Nearly 6 million children in the U.S. own food allergies, and seasonal allergies affect about 40% of school-aged kids. Allergies not only get in the way of learning and concentration during a endless day in the classroom, but they can also lead to emergency situations if your kid and their teachers aren’t careful.
Knowing what triggers your child’s allergies and how to manage their symptoms is imperative for keeping your kid comfortable and safe at school.
If you don’t know the exact cause of your children’s allergies, make an appointment with Dr. Rahimi to get them tested as soon as possible. When you know the triggers and the severity of a potential allergic reaction, you can prepare faculty and the school nurse ahead of time and equip your kid or staff members with necessary medications.
Common food allergy triggers include:
- Milk or other dairy products
Other allergy triggers commonly include:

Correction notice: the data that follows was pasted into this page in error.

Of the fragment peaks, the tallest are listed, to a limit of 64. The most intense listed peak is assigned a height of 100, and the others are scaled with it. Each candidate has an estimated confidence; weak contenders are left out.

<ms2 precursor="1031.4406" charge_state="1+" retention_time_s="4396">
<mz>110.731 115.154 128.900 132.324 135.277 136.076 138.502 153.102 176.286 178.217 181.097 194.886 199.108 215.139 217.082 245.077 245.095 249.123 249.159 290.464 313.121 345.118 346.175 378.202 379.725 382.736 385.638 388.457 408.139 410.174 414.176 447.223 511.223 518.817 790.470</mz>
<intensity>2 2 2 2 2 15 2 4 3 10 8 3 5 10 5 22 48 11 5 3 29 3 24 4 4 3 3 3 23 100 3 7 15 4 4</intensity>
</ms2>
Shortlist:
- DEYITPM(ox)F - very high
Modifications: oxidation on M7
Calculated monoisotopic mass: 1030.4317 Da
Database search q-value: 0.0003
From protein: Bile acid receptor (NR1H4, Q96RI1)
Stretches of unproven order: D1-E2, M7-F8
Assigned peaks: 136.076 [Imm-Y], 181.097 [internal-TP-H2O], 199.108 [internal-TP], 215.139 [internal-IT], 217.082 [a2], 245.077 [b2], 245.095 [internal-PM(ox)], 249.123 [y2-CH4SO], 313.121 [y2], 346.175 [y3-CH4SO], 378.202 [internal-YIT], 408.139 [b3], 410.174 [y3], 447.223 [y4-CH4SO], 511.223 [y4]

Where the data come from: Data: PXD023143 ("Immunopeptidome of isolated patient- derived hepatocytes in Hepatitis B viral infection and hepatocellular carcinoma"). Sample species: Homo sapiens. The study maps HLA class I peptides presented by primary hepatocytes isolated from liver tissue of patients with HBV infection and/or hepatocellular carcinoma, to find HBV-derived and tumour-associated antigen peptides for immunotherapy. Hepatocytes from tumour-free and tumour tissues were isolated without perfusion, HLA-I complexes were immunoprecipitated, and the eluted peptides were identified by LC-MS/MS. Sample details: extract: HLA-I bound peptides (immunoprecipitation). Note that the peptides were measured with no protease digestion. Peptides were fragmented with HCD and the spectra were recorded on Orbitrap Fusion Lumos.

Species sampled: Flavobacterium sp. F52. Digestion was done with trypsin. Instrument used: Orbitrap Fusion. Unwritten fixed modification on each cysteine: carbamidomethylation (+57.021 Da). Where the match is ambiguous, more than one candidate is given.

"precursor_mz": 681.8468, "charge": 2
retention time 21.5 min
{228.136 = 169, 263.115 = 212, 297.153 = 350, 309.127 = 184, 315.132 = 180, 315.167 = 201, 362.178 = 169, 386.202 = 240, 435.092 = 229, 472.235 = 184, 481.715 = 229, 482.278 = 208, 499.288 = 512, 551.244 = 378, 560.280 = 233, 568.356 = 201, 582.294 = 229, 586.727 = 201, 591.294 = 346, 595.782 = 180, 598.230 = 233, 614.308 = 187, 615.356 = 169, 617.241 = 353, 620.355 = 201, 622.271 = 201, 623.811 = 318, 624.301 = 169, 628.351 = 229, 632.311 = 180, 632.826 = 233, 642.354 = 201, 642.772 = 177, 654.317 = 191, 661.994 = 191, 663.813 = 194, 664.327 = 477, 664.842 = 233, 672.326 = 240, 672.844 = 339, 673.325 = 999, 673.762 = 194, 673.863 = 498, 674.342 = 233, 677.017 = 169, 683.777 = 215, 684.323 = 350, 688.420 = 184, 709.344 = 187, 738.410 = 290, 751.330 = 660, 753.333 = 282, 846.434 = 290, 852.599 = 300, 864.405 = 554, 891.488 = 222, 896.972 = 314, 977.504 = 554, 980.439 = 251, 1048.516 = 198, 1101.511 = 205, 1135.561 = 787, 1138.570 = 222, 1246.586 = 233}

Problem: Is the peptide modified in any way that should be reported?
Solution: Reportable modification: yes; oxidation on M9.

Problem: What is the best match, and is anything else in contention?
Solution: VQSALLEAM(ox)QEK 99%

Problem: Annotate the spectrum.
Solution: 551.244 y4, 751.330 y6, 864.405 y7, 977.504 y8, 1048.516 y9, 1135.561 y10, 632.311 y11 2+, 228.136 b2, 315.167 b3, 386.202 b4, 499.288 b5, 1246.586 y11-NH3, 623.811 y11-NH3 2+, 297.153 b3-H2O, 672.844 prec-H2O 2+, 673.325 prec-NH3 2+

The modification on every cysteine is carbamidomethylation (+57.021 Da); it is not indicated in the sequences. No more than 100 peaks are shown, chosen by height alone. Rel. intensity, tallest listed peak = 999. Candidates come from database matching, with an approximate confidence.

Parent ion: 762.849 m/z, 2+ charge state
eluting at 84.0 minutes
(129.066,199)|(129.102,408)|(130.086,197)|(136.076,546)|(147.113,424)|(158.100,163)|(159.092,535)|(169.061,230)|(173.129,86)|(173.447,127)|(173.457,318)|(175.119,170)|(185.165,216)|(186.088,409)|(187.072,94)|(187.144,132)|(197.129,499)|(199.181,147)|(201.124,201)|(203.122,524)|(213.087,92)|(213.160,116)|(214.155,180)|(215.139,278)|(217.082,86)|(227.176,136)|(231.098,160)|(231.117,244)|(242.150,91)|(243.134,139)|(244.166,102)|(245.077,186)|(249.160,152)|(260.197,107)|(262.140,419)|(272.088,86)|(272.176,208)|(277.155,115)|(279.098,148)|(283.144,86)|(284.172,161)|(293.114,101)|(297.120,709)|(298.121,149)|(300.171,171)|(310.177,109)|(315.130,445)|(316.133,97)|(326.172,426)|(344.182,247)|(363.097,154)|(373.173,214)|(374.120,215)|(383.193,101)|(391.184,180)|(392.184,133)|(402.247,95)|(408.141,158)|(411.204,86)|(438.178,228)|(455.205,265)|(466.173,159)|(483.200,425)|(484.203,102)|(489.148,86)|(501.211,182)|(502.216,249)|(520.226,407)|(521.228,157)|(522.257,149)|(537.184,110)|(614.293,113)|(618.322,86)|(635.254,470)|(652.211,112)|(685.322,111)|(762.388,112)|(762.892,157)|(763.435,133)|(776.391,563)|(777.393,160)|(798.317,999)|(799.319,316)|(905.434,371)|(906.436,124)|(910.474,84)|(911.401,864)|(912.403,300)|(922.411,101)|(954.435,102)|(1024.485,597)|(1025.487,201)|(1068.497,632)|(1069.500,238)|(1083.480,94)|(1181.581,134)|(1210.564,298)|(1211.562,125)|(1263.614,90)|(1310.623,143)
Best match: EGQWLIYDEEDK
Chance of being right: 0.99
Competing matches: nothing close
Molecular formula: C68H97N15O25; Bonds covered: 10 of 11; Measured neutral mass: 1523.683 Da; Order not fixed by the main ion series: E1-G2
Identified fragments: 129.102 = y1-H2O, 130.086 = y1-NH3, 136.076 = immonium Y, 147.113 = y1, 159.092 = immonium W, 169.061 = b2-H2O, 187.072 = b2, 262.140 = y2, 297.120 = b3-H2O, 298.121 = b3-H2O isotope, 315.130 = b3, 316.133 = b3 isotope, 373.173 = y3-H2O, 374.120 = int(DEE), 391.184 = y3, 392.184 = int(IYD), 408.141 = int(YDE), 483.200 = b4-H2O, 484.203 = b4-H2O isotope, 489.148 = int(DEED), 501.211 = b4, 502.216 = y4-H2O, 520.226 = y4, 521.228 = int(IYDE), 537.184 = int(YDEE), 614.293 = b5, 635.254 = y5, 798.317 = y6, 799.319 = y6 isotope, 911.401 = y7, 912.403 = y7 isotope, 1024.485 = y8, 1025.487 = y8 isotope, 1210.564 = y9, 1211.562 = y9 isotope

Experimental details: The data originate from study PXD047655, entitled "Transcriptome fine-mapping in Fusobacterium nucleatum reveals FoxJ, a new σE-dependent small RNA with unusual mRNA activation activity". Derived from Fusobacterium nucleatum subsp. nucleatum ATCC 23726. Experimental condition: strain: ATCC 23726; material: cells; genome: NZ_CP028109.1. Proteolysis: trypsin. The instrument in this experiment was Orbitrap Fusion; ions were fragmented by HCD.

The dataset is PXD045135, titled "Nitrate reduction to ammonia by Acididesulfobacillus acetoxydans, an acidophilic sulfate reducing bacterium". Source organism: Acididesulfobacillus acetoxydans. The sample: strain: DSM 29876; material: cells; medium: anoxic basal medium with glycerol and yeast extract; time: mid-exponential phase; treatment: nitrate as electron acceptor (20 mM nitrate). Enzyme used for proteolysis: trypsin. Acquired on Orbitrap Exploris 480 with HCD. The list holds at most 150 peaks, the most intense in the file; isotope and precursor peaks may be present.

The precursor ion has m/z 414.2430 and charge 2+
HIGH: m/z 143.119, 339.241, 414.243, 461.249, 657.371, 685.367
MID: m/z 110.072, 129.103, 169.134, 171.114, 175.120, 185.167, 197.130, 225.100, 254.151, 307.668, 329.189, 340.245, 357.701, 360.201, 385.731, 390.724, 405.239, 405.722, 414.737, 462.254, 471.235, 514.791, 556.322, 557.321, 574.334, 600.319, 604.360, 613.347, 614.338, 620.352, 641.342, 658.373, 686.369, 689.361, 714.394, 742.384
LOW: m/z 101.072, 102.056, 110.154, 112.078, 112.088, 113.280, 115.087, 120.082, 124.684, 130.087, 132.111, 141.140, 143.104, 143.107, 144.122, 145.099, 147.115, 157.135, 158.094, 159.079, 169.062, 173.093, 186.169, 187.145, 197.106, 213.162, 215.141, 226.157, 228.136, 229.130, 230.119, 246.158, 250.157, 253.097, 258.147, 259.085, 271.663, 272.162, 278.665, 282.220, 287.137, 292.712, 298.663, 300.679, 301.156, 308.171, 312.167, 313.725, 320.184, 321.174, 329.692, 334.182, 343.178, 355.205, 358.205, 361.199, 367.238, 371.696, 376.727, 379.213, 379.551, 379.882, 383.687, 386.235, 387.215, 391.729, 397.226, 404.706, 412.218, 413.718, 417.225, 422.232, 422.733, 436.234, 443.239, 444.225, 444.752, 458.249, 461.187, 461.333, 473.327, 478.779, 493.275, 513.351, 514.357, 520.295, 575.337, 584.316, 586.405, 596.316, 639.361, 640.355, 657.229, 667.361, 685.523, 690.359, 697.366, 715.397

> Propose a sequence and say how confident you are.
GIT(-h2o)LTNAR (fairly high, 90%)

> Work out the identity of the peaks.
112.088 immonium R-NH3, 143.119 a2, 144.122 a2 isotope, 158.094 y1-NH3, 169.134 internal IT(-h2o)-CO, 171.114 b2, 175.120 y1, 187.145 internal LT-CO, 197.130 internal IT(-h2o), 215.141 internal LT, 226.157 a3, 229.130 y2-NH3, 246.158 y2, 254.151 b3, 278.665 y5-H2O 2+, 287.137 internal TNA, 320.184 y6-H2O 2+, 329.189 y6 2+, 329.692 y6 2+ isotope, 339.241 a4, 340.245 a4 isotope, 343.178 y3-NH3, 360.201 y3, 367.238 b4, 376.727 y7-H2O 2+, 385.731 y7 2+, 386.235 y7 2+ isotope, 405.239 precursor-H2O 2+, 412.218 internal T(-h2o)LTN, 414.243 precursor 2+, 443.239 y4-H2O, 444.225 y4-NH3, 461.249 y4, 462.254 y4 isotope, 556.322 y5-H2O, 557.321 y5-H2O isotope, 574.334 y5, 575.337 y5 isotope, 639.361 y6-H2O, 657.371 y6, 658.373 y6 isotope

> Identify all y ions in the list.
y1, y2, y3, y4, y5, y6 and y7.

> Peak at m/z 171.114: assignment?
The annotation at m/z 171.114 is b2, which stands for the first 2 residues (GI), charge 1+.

- Tree, plant, and weed pollen
- Pet dander
- Insect bites
While insect bites may not be as common in the drop as they are in spring and summer months, if your kid is allergic to them, it’s always a excellent thought to remain vigilant any time of year.
Any of these triggers can cause symptoms that make it hard for children to stay focused at school.
Once you understand their triggers, you can create a treatment plan that teachers and school nurses can follow as necessary.
You can also be proactive in keeping triggers away from your children whenever possible. For example, most schools own “peanut-free zones” in the cafeteria, so if your child’s nut allergies are severe, you can make certain they don’t come in contact with nuts, while eating lunch at school.
Or, for example, if your kid is particularly sensitive to ragweed pollen, send an additional set of clothes to school so they can change after outdoor recess.